Media stocks have performed poorly this year. Only Disney has clearly outperformed the market, while Comcast has about kept up. Most of the rest of the stocks are down from 1% to 5%. The worries mentioned above crystallized this quarter amid a clear slowing in TV advertising growth. I am hopeful that sentiment toward the stock and expectations of 2014 growth may have bottomed. I think this is especially the case for Northlake's media holdings, including CBS, Liberty Global (NASDAQ:LBTYK), Liberty Media (NASDAQ:LMCA), and Discovery Communications (NASDAQ:DISCK). Below please find brief comments on the latest results from each company, along with Disney (NYSE:DIS) and Comcast (NASDAQ:CMCSK).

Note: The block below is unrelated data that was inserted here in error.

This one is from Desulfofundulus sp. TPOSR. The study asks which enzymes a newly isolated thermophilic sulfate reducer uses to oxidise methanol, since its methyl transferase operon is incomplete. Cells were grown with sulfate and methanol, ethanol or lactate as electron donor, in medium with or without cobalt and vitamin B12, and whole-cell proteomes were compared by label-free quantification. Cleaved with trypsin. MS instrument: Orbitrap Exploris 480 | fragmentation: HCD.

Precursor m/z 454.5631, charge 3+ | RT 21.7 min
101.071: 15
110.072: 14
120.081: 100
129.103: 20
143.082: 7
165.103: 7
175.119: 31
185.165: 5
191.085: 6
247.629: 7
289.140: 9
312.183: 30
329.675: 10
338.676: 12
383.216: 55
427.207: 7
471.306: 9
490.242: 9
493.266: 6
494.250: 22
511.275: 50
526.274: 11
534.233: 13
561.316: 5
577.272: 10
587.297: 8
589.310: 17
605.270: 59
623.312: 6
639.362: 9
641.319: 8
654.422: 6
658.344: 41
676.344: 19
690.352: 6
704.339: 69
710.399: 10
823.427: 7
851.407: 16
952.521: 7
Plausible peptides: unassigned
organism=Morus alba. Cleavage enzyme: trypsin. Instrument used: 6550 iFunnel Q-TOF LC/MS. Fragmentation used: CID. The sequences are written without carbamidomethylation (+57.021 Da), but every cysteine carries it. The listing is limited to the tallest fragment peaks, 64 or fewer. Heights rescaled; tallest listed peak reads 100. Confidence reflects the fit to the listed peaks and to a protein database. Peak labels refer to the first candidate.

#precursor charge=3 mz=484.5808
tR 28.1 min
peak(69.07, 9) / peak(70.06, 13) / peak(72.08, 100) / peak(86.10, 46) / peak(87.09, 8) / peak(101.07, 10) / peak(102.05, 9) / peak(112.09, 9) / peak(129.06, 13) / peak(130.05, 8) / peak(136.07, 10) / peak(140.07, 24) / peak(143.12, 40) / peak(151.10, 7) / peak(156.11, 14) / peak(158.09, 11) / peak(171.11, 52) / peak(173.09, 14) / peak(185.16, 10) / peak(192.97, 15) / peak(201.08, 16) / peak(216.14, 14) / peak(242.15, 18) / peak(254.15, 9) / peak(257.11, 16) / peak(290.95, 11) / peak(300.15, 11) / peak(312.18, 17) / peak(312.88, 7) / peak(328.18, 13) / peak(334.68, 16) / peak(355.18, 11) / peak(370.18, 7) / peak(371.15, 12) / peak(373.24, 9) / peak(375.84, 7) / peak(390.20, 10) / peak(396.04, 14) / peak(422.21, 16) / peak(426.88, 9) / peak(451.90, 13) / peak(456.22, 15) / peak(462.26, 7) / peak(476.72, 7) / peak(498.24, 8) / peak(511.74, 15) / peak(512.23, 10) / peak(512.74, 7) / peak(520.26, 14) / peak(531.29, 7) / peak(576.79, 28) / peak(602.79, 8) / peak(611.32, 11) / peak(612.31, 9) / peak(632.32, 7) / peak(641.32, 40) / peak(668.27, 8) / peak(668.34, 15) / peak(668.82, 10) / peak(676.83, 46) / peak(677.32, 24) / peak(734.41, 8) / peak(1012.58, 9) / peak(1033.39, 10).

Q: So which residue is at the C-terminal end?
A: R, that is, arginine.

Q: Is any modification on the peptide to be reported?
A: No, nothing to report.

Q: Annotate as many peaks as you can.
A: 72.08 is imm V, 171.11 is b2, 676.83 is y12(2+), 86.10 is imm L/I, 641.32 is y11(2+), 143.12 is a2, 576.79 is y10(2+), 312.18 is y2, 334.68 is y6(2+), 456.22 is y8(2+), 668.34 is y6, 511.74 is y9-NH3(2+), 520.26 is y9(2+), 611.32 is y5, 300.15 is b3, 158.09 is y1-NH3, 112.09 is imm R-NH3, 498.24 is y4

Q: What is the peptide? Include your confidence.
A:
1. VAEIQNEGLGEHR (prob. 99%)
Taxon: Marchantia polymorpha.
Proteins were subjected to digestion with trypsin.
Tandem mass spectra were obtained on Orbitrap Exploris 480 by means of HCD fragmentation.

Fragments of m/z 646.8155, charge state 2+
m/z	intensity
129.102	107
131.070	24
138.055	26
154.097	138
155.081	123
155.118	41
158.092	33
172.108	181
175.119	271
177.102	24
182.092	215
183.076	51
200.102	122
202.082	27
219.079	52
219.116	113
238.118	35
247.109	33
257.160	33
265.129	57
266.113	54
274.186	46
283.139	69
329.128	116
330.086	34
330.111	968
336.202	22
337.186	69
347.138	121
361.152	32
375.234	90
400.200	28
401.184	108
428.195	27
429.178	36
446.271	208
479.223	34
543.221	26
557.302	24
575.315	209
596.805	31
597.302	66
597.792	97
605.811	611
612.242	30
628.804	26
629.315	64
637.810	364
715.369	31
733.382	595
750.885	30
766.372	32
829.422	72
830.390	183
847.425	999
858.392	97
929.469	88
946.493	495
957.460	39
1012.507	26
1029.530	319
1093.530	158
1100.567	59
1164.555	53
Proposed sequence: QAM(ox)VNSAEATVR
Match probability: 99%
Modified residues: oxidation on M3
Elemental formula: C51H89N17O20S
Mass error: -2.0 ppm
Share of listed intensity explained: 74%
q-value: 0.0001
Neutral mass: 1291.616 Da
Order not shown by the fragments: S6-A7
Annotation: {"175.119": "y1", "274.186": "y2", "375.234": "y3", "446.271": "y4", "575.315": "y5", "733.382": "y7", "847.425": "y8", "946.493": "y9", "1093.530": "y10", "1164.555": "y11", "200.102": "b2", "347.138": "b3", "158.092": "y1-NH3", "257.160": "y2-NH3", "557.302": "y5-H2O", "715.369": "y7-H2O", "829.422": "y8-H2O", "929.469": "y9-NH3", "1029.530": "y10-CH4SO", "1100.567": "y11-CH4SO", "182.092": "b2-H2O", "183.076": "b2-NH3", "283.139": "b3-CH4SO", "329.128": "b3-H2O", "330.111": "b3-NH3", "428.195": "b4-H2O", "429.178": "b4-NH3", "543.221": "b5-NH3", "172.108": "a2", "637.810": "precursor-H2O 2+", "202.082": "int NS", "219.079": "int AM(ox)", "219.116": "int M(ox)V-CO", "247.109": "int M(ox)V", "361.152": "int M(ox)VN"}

LBTYK had its second consecutive quarter of accelerating growth in operating cash flow. I believe this is a start of a good run of faster growth for LBTYK as the company begins to reap the rewards of its high level of acquisition activity in the European cable market. The company is awaiting approval of its acquisition of the leading cable company in the Netherlands, which would be paired with LBTYK's #2 entry. Think Comcast and Time Warner Cable. While the regulatory review is pending, LBTYK's massive buyback program is on hold, and that is providing a headwind to the shares. A year-end rally should be in order after acquisition approval.